I realise that this has been an anxious time for parents of young children who now have to make a decision about whether to have their child vaccinated. I hope that my statement this afternoon will help them to reach a decision on this difficult matter. I hope that such parents will be better able to understand the circumstances in which vaccination against whooping cough is inadvisable. But I hope, too, that they will appreciate that in the vast majority of cases the benefits of vaccination far outweigh the risks. I am sure that the House will agree that vaccination programmes play a vital part in protecting our children's health.

Mr. Ashley

Is the Minister aware that I welcome the improved procedures but believe that in view of the clear conflict of medical opinion over whooping cough vaccine, public anxiety will not be allayed by ministerial statements? Should not an independent inquiry be held into the efficacy and safety of whooping cough vaccine, as distinct from the inquiry that is being conducted by the Ombudsman into the matter of maladministration? Is he aware that his statement does nothing for the children who are already blinded, deafened or paralysed by these vaccines? Is it not absolutely intolerable that the Minister should wait for the Royal Commission? Should he not decide now to give compensation to children so gravely damaged by his immunisation scheme?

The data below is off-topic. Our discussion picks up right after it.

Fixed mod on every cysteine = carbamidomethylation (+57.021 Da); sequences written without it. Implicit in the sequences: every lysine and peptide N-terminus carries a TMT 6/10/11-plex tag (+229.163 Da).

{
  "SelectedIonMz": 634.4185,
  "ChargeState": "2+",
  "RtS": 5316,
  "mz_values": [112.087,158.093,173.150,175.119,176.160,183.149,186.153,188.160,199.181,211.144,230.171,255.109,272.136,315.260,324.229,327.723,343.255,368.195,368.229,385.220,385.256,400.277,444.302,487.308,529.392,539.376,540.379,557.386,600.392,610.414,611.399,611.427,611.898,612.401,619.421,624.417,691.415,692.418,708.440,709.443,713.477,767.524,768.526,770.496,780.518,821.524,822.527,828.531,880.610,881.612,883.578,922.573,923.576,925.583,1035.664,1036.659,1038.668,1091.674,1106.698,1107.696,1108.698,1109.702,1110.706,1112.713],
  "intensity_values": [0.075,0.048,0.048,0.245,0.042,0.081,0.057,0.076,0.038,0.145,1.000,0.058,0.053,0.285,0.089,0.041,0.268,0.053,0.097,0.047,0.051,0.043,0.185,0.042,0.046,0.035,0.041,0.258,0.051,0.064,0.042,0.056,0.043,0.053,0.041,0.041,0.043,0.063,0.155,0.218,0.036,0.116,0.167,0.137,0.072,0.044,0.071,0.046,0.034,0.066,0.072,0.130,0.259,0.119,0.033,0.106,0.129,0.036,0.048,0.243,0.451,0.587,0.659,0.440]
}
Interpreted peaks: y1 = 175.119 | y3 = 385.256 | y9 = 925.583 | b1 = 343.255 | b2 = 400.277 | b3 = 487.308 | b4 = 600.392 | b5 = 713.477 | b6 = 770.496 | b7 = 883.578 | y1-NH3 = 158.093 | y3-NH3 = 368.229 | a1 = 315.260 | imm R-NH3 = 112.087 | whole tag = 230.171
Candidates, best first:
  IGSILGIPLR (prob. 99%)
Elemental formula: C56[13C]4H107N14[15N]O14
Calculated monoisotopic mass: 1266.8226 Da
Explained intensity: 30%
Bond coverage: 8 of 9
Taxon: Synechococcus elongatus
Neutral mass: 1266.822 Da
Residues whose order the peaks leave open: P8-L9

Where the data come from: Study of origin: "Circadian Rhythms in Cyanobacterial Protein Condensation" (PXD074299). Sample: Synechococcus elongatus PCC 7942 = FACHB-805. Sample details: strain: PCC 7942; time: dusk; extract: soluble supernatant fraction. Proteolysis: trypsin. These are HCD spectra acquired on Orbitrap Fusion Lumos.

Mr. Ennals

My hon. Friend has made two important points. The Joint Committee on Vaccination and Immunisation is an independent body that includes specialists in virology, immunisation, epiemdiology, infectious diseases, neurology, paediatrics, and general practice. The Committee includes 22 recognised experts, and they are unanimous in the conclusion that they have reached on the basis of all the information at their disposal.

It is a continuing inquiry and I do not think that any separate independent inquiry would establish any evidence that is not already available to the Joint Committee.

On compensation, I have great sympathy with the case which my hon. Friend has made and for which he is campaigning, but I fear that I cannot enter into a firm commitment before we have received the report of the Royal Commission, which is dealing with this and a wide range of other issues. The Government will consider the question of retrospection when the Commission makes its recommendations.

Dr. Vaughan